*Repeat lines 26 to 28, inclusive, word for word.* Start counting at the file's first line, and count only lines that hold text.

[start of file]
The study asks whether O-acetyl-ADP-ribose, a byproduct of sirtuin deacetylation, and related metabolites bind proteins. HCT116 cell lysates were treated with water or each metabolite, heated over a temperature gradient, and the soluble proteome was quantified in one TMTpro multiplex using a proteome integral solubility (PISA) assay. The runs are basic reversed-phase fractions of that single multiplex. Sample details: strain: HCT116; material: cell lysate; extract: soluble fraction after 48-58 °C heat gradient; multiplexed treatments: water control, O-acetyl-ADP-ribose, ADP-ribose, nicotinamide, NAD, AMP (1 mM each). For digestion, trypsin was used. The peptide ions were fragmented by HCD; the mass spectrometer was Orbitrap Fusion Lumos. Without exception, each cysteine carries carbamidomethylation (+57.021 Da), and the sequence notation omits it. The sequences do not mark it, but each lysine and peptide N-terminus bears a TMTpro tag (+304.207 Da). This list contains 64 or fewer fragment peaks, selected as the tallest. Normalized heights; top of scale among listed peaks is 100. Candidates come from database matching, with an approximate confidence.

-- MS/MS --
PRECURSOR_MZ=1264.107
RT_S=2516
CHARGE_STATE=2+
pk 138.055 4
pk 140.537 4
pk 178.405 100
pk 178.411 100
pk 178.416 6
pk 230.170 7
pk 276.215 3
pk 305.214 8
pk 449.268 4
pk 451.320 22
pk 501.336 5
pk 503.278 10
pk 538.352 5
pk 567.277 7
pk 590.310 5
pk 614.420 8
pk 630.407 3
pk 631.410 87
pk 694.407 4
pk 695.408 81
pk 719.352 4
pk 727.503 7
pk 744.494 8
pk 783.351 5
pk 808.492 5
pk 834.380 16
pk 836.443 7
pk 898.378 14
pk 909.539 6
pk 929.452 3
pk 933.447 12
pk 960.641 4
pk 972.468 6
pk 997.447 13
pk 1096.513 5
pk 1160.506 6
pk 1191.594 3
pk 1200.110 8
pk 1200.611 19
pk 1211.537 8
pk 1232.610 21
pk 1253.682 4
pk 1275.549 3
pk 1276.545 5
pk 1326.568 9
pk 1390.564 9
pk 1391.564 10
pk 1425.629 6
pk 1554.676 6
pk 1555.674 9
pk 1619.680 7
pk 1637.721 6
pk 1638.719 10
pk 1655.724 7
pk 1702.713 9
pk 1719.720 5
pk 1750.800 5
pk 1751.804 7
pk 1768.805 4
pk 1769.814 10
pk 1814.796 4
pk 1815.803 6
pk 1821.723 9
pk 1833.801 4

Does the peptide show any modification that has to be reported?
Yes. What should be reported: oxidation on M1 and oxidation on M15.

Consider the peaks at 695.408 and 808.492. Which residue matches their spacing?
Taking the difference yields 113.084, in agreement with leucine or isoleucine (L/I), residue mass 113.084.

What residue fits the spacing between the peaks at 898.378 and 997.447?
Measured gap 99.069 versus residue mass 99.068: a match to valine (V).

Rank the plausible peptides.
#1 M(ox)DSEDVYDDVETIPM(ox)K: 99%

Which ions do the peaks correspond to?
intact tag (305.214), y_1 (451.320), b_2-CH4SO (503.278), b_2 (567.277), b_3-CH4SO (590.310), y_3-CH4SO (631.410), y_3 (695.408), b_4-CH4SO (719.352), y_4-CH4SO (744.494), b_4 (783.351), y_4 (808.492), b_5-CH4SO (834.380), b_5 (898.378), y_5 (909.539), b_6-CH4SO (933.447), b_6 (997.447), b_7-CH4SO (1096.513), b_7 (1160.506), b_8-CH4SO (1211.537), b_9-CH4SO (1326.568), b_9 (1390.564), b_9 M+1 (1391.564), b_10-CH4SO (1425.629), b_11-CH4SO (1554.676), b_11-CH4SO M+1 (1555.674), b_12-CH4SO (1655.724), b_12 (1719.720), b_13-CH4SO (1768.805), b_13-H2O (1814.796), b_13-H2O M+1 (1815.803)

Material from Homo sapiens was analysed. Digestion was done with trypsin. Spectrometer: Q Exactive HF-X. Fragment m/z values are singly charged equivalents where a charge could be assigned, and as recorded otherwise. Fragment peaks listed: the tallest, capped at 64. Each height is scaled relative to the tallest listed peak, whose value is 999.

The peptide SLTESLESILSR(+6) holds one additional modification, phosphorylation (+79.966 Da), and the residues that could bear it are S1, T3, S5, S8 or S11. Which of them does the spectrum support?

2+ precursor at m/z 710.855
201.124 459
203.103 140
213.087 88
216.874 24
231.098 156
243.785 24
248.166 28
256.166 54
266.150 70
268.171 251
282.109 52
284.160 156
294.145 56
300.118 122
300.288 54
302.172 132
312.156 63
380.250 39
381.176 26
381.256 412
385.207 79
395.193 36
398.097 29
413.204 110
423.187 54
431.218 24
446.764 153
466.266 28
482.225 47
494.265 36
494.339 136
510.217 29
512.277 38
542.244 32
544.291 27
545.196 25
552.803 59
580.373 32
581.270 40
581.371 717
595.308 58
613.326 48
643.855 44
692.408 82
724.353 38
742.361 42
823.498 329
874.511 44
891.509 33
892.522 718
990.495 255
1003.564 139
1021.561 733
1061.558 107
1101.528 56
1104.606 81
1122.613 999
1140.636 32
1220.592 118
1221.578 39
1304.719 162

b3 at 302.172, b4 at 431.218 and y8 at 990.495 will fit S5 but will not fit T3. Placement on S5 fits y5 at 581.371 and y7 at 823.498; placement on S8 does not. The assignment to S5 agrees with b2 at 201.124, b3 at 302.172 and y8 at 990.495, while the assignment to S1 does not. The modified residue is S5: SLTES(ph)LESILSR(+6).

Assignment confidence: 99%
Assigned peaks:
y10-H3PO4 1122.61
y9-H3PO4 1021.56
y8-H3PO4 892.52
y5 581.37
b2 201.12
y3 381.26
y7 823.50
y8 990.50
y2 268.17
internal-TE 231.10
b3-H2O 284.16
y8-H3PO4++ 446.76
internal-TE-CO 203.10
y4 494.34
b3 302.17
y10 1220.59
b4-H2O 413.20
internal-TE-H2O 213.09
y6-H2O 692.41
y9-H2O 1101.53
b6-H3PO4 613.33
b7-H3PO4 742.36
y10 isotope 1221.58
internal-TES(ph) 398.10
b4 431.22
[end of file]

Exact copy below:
pk 719.352 4
pk 727.503 7
pk 744.494 8